Who really was Don Bradman? What really is his legacy? What are the lessons that he left behind for us to imbibe once we have learnt to move beyond the boundaries of cricket fields that he breached with such precision and periodicity that has left us perplexed?
It is quite simple really. He was not the best because he was the best. He was the best quite simply because he wanted it the most. His story is fit to be studied in the best business schools. Maximizing of potential, work-life balance, family values, healthy lifestyle, emotional intelligence are some of the issues that are debated endlessly but rarely practised adequately. Indeed the keys to success are strewn all over, right through the days Donald George Bradman spent on earth.
His tale should be part of every school curriculum simply because there is no other saga quite so inspiring. A boy from the outback, who received his last education at the age of fourteen, went on to become the champion of champions, greater than the greatest. Forget those mean little stories, not because Don was human – or else he would have made those four runs in the end – but because they were written by little men on the lookout for greenbacks, or simply because they were green with envy. If he locked himself away from the public, he also gave back to them generously through that never ending torrent of letters like no one else has ever done. That is something conveniently forgotten.
This is a case fit to be examined by governments, particularly in countries like India. The boy from Bowral conquered Sydney and Lord’s because even in the 1920s there was a good system in place where he could hone his skills. He graduated from school competitions to Southern Tablelands competition to club cricket in Sydney to Sheffield Shield, on to the Test arena, as much due to his inherent skills and toil as due to the fact that he got a fair chance to excel in platforms that were available to him. The son of a humble carpenter was able to indulge in a multitude of sports – cricket, tennis, squash, athletics, golf, billiards – all his life because affordable facilities were accessible. Olympian deeds and Test records are achieved when there is a conducive environment. Academics are obviously important, but in the months that the weather gods are smiling, children should be outdoors, playing their favourite sports, not cramming for examinations. And what of the marketing men and advertising gurus who make a beeline for only one sport – even if it is cricket – and a handful of current superstars, and starlets who are the flavour of the season, to the detriment of balanced development. Social commitment, sense of balance, and a much wider spread of the largesse at their disposal, also needs to form an essential part of their agendas.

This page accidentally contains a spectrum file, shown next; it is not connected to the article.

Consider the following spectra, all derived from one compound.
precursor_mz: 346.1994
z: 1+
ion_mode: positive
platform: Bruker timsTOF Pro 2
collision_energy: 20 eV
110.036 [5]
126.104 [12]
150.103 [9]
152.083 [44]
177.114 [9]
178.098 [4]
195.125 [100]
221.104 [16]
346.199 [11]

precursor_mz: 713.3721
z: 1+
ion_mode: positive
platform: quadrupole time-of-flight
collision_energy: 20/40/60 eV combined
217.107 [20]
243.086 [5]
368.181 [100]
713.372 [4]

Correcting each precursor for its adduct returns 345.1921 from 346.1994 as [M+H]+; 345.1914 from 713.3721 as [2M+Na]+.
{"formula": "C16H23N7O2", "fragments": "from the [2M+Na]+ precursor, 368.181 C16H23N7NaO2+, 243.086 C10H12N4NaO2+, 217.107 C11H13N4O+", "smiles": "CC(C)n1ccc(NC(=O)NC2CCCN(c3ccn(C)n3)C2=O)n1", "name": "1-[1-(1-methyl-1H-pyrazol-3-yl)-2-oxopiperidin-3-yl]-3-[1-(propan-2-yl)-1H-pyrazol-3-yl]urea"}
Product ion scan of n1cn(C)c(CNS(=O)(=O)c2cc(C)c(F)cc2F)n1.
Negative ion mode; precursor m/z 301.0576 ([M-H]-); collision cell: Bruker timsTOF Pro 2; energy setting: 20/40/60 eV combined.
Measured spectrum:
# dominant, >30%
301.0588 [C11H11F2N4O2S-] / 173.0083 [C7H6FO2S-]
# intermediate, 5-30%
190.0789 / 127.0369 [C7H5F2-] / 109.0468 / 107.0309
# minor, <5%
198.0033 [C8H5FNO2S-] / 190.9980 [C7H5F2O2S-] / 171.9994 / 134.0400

There is a cue for parents as well, not just in the manner of upbringing of their children, but also in the example they themselves set, and become role models for coming generations. The very idea of ‘keeping up with the Joneses’, and a ‘me-too’ mindset, can only be abhorrent, and serious deterrents in the wholesome development of young, impressionable minds.
These are the mantras that emanate from the life of Sir Donald and Lady Jessie Bradman. All the runs, the double centuries and triple centuries, serve to illustrate the point. If certain life principles were good enough for the greatest batsman in history, surely they should form a fair guideline for anyone.
At the end of the day, when the stumps are finally drawn, Don Bradman shall remain the ultimate maestro. Let us leave it to Sir Jack Hobbs to sum up the magnitude of his achievements, which have long been impossible for acknowledged masters to even contemplate emulating: “He spoilt the game – he got too many runs.”
One’s repartee to this must be: “He spoilt us all for the number of runs he got.” That is Don Bradman’s enduring legacy that will – surely – stand the test of time. It might be his epitaph, read with awe when the world gathers to celebrate his double century, which for him on the field was not just a mark, but his very own hallmark.
(Author Indra Vikram Singh can be contacted on email firstname.lastname@example.org.
Follow Indra Vikram Singh on Twitter @IVRajpipla).
Published by Sporting Links
ISBN 978-81-901668-5-0, Fully Illustrated
French Fold 21.5 cm x 28 cm, 188 Pages
Price Rupees 995
Indra Vikram Singh’s latest books published by Sporting Links:
A Maharaja’s Turf ISBN 978-81-901668-3-6
The Big Book of World Cup Cricket ISBN 978-81-901668-4-3
Don’s Century ISBN 978-81-901668-5-0
Crowning Glory ISBN 978-81-901668-6-7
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